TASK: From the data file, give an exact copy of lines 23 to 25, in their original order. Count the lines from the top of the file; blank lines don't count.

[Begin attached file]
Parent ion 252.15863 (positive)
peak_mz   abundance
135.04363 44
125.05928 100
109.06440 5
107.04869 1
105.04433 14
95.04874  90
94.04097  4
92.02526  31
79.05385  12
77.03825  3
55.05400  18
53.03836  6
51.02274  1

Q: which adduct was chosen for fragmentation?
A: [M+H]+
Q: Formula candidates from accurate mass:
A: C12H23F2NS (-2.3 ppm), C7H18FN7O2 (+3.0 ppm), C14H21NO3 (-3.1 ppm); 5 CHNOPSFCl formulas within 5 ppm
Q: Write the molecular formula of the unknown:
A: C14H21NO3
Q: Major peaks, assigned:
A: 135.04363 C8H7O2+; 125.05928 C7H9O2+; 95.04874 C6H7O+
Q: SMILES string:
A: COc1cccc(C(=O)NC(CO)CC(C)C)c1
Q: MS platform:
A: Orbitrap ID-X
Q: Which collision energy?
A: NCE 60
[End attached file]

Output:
A: 135.04363 C8H7O2+; 125.05928 C7H9O2+; 95.04874 C6H7O+
Q: SMILES string:
A: COc1cccc(C(=O)NC(CO)CC(C)C)c1